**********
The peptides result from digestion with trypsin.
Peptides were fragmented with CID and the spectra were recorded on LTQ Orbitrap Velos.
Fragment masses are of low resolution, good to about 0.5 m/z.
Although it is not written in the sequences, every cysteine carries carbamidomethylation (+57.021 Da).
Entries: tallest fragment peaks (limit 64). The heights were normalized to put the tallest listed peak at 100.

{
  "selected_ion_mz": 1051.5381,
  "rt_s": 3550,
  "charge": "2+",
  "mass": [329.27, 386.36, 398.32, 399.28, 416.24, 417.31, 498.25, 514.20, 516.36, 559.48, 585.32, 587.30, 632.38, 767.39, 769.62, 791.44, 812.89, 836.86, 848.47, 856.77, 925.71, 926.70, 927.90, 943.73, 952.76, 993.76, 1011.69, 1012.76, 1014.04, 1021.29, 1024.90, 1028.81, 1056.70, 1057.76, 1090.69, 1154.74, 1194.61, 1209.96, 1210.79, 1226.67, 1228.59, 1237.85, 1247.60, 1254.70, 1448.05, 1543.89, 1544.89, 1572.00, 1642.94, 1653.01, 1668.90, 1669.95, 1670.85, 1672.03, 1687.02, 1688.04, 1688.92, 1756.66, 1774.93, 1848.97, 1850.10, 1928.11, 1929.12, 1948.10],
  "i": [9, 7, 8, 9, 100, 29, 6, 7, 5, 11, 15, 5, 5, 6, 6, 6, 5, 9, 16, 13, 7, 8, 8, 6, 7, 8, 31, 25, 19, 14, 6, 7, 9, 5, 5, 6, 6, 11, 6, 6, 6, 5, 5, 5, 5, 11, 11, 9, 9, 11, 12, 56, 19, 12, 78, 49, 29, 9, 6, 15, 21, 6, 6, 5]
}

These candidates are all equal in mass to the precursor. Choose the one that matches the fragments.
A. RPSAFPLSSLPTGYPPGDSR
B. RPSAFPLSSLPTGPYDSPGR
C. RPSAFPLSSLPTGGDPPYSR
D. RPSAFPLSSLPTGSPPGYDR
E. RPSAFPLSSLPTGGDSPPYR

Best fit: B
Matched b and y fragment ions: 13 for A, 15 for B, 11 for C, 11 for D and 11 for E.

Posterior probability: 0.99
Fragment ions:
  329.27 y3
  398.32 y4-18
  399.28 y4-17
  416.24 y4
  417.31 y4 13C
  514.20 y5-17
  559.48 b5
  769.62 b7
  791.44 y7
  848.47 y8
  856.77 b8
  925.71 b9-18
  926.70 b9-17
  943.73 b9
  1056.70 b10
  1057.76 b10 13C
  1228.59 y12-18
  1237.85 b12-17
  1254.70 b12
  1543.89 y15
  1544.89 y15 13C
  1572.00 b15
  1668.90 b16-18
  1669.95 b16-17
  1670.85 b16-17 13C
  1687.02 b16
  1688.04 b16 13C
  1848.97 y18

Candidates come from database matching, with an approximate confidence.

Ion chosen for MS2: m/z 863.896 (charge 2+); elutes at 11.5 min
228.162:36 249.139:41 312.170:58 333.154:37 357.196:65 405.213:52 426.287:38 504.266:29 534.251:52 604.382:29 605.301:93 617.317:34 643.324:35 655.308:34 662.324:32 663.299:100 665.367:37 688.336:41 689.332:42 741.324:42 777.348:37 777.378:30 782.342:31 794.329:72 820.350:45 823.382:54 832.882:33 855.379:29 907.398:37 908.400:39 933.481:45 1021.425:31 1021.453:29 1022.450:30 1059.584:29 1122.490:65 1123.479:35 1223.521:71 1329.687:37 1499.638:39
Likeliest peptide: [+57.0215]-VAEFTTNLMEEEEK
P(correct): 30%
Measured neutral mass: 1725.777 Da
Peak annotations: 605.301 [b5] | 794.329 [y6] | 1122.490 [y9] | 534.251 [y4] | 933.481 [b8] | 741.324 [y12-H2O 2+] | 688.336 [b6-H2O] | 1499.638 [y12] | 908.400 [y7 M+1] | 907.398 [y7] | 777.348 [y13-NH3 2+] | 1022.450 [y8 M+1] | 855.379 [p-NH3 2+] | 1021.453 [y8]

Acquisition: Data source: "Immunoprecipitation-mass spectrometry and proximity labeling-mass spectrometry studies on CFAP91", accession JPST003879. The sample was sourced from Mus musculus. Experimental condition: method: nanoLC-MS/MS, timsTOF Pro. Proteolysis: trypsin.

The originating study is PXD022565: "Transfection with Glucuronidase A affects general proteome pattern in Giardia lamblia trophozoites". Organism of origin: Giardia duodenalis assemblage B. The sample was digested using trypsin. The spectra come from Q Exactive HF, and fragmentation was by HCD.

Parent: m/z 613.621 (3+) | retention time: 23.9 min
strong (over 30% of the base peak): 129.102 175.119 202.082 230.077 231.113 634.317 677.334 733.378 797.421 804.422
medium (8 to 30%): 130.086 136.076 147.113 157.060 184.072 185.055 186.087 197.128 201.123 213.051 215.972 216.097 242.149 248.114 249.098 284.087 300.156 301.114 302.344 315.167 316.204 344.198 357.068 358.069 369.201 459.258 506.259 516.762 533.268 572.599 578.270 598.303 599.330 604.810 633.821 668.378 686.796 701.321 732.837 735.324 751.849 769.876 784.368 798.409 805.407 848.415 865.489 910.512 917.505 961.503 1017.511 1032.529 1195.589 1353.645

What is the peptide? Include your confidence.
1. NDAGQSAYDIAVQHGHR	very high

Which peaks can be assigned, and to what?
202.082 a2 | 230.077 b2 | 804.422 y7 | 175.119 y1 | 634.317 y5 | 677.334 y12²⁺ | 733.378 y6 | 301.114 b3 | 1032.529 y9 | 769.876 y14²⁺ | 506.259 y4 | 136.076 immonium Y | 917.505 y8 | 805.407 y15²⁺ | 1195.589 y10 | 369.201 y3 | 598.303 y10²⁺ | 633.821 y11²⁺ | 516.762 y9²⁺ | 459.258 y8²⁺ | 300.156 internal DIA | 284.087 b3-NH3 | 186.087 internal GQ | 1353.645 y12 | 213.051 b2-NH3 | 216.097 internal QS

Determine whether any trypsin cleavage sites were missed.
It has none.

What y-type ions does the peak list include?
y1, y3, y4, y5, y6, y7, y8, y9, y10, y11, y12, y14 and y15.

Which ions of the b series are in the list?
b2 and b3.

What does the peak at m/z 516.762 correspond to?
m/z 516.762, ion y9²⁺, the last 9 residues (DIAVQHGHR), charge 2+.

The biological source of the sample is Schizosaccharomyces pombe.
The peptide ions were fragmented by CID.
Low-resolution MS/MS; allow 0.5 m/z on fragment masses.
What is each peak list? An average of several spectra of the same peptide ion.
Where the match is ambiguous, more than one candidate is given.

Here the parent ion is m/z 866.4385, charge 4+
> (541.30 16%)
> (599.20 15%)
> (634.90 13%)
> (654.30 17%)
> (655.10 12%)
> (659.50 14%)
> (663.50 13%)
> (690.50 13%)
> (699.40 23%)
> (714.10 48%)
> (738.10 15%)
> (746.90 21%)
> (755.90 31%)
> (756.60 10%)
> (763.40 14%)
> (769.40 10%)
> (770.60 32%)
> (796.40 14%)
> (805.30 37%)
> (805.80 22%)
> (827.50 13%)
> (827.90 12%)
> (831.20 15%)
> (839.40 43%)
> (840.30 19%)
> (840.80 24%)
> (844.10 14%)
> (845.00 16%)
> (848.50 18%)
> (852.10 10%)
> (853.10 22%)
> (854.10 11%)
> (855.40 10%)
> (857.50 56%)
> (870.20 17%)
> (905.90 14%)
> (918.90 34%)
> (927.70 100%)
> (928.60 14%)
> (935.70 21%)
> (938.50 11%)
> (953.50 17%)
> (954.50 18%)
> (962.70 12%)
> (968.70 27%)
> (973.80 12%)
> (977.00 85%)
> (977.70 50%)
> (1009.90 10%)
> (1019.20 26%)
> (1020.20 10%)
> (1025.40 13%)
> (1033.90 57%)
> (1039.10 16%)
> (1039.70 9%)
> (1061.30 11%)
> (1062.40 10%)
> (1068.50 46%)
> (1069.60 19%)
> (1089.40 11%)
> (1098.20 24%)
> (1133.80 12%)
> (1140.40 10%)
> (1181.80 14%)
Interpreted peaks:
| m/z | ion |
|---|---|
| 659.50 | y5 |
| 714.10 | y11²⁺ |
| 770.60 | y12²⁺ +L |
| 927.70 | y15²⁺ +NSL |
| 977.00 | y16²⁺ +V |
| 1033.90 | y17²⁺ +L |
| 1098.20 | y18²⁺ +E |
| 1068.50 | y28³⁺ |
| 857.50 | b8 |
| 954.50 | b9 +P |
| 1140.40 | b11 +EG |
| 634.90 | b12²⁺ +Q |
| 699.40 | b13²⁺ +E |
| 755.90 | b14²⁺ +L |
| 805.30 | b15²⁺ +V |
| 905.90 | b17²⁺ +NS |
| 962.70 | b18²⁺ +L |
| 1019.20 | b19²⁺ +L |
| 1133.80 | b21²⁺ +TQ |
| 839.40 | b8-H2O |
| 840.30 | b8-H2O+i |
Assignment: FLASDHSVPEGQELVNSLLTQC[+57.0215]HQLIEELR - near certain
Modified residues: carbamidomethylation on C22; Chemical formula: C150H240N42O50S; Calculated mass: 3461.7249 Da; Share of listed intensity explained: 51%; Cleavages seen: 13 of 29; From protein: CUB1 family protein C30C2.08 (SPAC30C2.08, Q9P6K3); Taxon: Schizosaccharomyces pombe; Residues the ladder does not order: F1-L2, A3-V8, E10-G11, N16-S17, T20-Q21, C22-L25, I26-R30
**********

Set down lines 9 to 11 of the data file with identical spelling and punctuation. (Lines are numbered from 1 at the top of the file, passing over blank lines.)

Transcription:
  "charge": "2+",
  "mass": [329.27, 386.36, 398.32, 399.28, 416.24, 417.31, 498.25, 514.20, 516.36, 559.48, 585.32, 587.30, 632.38, 767.39, 769.62, 791.44, 812.89, 836.86, 848.47, 856.77, 925.71, 926.70, 927.90, 943.73, 952.76, 993.76, 1011.69, 1012.76, 1014.04, 1021.29, 1024.90, 1028.81, 1056.70, 1057.76, 1090.69, 1154.74, 1194.61, 1209.96, 1210.79, 1226.67, 1228.59, 1237.85, 1247.60, 1254.70, 1448.05, 1543.89, 1544.89, 1572.00, 1642.94, 1653.01, 1668.90, 1669.95, 1670.85, 1672.03, 1687.02, 1688.04, 1688.92, 1756.66, 1774.93, 1848.97, 1850.10, 1928.11, 1929.12, 1948.10],
  "i": [9, 7, 8, 9, 100, 29, 6, 7, 5, 11, 15, 5, 5, 6, 6, 6, 5, 9, 16, 13, 7, 8, 8, 6, 7, 8, 31, 25, 19, 14, 6, 7, 9, 5, 5, 6, 6, 11, 6, 6, 6, 5, 5, 5, 5, 11, 11, 9, 9, 11, 12, 56, 19, 12, 78, 49, 29, 9, 6, 15, 21, 6, 6, 5]